The Legend of Saint Nicholas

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With all the revelry and commercialization surrounding the Christmas holiday, some people forget – or don’t realize – that one of the central figures, Santa Claus, is based on an actual person, St. Nicholas.  Nicholas was born during the third century A.D. in the village of Patara in what is now Turkey.  At the time, though, the area was still part of Greece.  His parents were affluent, but raised him to be a devout Christian, when the ideology was still very much in its infancy and starting to replace the paganism inherent in the Roman Empire.  Nicholas’ parents died when he was very young, however, and he used his inheritance to help those in need.  He dedicated his life to serving God and eventually became the Bishop of Myrna.

But, the Roman Empire still had a firm grip on most of southern Europe, and despite his attention to the poor, Bishop Nicholas fell under the glare of Emperor Diocletian.  Like most of his contemporaries, Diocletian made it a point to persecute Christians.  He tossed Bishop Nicholas into prison, along with many other Christian leaders.  Nicholas was released in A.D. 325 and – under the threat of further persecution and imprisonment – continued his work helping the poor.  He died on December 6, A.D. 343.  He was buried in his church where a unique relic called manna formed in his grave.  Manna was the food that supposedly fell from the sky and onto the Israelites during their 40-year journey the desert.  It became a life-saving sustenance.  It is generally thought to be a cake or bread-like substance that has to be consumed rapidly.  The formation of manna in the grave of Bishop Nicholas fostered a growth of devotion to him.  The anniversary of his death, December 6 (or December 19 in the Julian calendar) became St. Nicholas Day, a day of celebration.

As with many highly-regarded figures of the early Christian era, a number of stories and legends evolved out of the life of Nicholas.  One involves a poor man with three daughters.  At the time, a young woman’s father had to offer prospective husbands something of value – a dowry.  The larger the dowry, the better chance the young woman would have of finding a good husband.  Without a dowry, though, a woman was unlikely to marry.  This particular poor man’s daughters had no dowries to offer and were destined to be sold into slavery.  But then, on three different occasions, bags of gold appeared in the home of this man and his daughters, thus providing the much-needed dowries.  The bags of gold supposedly were tossed through an open window and landed in stockings or shoes left before a fire to dry.  This led to the custom of children hanging stockings or putting out shoes, eagerly awaiting gifts from Saint Nicholas.  Sometimes the story is told with gold balls instead of bags of gold.  That is why three gold balls, sometimes represented as oranges, are one of the symbols for St. Nicholas.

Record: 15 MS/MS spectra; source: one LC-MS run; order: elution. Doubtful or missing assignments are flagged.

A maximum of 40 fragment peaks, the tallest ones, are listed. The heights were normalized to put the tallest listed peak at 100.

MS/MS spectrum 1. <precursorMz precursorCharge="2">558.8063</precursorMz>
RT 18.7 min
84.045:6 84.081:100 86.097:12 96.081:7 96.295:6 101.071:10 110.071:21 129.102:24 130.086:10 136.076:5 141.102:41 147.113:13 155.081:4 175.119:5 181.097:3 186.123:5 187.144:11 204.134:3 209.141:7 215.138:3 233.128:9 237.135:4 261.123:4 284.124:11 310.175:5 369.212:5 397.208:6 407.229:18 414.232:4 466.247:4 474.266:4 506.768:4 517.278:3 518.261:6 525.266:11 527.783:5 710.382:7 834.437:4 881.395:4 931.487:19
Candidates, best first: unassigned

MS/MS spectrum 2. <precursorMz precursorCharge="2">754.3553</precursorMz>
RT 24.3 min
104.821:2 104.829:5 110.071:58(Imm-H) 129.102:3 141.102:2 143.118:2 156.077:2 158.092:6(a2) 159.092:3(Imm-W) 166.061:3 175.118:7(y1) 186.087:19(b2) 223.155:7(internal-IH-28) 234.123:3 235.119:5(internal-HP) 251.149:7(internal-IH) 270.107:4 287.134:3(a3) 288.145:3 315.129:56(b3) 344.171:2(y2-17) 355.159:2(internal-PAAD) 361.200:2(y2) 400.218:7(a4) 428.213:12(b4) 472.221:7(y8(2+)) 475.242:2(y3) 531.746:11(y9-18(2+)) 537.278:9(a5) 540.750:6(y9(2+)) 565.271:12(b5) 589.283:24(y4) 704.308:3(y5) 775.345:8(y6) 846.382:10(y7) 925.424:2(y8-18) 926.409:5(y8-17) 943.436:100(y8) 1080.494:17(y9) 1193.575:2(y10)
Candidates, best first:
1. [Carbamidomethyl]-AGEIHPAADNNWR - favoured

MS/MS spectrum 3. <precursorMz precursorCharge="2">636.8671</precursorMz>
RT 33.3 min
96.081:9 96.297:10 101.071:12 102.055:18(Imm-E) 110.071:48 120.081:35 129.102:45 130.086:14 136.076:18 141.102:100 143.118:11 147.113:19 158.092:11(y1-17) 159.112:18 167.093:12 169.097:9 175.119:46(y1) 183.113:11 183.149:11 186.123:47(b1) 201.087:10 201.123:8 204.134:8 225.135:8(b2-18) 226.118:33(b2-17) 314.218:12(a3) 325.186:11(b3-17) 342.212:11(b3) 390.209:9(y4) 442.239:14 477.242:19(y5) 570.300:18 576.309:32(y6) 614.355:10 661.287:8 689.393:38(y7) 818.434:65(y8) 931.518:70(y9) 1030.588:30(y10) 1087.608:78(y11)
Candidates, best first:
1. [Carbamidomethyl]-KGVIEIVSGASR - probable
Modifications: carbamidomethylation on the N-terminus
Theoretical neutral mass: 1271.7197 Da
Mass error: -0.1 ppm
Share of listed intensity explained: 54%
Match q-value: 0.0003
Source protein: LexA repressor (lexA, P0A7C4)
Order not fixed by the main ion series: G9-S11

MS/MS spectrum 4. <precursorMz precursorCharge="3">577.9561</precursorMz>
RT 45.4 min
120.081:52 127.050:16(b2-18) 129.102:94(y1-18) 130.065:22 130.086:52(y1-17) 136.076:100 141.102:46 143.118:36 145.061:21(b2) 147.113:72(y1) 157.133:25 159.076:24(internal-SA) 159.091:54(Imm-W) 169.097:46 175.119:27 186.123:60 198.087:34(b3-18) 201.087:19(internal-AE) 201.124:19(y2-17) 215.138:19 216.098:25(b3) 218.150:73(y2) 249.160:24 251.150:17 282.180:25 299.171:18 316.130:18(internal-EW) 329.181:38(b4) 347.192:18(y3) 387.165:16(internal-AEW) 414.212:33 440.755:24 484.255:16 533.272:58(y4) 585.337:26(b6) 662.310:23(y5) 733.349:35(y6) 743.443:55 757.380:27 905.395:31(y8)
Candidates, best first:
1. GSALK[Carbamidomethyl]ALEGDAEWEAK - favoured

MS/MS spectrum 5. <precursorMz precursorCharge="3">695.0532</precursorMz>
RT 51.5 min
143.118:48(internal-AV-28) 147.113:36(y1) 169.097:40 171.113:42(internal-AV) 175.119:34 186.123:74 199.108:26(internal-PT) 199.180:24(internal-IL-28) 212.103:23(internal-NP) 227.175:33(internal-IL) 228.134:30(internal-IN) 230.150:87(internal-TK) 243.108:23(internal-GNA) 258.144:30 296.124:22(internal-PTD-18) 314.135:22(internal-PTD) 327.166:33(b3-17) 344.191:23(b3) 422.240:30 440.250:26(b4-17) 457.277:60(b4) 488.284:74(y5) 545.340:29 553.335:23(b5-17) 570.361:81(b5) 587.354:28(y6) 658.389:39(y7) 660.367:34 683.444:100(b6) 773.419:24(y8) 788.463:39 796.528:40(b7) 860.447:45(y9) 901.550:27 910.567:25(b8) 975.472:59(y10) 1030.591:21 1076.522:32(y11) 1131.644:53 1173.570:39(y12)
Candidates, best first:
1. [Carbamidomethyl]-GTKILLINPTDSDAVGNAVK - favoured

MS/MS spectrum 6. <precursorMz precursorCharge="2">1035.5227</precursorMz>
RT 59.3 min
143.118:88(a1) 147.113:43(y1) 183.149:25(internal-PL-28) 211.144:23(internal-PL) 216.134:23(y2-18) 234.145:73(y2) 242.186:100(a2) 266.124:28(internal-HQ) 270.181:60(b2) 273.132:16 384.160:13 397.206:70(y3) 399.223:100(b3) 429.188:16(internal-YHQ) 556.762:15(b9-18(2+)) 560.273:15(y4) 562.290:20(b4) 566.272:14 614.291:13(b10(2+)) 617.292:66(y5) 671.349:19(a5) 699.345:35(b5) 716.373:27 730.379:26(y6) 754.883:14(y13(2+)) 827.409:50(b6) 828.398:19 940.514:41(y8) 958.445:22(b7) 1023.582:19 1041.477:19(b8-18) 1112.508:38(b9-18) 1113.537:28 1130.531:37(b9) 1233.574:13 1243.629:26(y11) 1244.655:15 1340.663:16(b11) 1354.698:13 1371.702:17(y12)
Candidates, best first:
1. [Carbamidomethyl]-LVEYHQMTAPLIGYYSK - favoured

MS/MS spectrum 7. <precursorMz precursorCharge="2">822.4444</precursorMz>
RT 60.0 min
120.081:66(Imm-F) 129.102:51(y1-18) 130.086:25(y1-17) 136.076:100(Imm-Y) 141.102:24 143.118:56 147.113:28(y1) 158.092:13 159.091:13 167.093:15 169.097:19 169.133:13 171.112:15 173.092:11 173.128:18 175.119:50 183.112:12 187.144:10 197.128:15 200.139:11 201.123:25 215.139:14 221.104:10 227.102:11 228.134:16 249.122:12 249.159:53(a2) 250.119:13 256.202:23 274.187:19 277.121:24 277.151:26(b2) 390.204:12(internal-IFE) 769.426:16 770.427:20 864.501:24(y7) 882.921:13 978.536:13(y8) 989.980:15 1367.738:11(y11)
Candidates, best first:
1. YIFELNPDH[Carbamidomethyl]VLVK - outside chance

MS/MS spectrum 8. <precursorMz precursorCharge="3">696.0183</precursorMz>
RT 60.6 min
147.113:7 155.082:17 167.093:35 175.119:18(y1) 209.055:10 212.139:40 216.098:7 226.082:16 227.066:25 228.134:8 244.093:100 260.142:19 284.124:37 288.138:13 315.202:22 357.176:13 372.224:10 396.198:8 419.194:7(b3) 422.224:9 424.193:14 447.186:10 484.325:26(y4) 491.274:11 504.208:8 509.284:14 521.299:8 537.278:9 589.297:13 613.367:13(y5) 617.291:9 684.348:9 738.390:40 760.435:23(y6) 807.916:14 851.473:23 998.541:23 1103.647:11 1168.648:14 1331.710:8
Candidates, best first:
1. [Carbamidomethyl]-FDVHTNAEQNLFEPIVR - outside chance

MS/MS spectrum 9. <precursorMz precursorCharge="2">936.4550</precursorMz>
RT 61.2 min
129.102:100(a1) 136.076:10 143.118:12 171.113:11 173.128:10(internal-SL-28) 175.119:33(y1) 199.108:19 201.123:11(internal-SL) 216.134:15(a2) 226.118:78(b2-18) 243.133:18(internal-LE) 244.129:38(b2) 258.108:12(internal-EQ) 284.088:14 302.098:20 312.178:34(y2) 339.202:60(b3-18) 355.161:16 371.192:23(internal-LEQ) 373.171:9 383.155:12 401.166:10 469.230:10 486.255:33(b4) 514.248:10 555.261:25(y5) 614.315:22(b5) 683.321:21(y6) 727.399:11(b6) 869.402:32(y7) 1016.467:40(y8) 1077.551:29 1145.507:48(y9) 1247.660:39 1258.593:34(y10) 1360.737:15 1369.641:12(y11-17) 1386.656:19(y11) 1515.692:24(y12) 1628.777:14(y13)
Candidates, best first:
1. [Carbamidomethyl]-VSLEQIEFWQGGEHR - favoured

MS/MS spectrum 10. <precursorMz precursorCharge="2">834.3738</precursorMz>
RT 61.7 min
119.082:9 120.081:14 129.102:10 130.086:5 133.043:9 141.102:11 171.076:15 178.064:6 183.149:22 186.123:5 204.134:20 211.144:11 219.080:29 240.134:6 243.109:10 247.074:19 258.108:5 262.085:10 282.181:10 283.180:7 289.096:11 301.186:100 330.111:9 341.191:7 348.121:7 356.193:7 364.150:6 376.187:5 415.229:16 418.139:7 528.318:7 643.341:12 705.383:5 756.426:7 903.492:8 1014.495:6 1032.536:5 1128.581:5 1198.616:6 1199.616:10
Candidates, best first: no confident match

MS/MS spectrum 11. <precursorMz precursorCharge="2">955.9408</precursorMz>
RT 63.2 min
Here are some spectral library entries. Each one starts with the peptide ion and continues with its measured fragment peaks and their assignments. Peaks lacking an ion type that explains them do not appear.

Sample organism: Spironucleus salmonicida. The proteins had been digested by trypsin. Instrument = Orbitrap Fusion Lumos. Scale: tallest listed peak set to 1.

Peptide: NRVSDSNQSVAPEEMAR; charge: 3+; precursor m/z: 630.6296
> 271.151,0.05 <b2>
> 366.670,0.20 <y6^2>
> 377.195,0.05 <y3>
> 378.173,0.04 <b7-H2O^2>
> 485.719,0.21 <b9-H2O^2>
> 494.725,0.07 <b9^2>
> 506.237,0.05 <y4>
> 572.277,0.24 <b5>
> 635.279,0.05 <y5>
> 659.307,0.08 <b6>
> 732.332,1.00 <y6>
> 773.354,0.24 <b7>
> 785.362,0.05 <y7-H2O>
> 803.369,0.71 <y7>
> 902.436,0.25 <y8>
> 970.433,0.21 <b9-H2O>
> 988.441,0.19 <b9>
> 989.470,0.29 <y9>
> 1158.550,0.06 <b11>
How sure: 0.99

Another story involves the townspeople of Myra who were celebrating Nicholas on the eve of his feast day when a band of Arab pirates from nearby Crete arrived.  They purloined treasures from the Church of Saint Nicholas and, as they were leaving, also snatched a young boy, Basilios, to turn into a slave.  The emir, or ruler, selected Basilios to be his personal cupbearer.  For the next year Basilios waited on the king, bringing his wine in a beautiful golden cup.  Basilios’ parents were devastated by the loss of their only child.  As the next St. Nicholas’ feast day approached, Basilios’ mother decided not to join in the festivities, as it was now a day of tragedy.  However, she was persuaded to have a simple observance at home – with quiet prayers for Basilios’ safekeeping.  Meanwhile, as Basilios was fulfilling his tasks serving the emir, he was suddenly taken away by a mysterious figure who turned out to be St. Nicholas.  Nicholas blessed the terrified boy and set him down at his home back in Myra.  Thus was born the legend of St. Nicholas as a protectorate of children.